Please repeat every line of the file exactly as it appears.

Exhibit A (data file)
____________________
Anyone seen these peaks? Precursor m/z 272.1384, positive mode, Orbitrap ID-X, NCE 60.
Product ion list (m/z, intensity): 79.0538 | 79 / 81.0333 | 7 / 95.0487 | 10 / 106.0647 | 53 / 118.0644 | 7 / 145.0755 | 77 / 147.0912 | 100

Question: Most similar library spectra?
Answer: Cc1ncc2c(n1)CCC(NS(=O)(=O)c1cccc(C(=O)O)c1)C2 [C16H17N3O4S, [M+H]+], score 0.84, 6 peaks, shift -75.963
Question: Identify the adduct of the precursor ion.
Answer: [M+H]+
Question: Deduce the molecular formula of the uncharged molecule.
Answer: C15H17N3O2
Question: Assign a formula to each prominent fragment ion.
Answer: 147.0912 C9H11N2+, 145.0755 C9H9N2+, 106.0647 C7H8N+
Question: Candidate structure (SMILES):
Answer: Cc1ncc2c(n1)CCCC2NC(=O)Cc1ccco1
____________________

Anyone seen these peaks? Precursor m/z 272.1384, positive mode, Orbitrap ID-X, NCE 60.
Product ion list (m/z, intensity): 79.0538 | 79 / 81.0333 | 7 / 95.0487 | 10 / 106.0647 | 53 / 118.0644 | 7 / 145.0755 | 77 / 147.0912 | 100

Question: Most similar library spectra?
Answer: Cc1ncc2c(n1)CCC(NS(=O)(=O)c1cccc(C(=O)O)c1)C2 [C16H17N3O4S, [M+H]+], score 0.84, 6 peaks, shift -75.963
Question: Identify the adduct of the precursor ion.
Answer: [M+H]+
Question: Deduce the molecular formula of the uncharged molecule.
Answer: C15H17N3O2
Question: Assign a formula to each prominent fragment ion.
Answer: 147.0912 C9H11N2+, 145.0755 C9H9N2+, 106.0647 C7H8N+
Question: Candidate structure (SMILES):
Answer: Cc1ncc2c(n1)CCCC2NC(=O)Cc1ccco1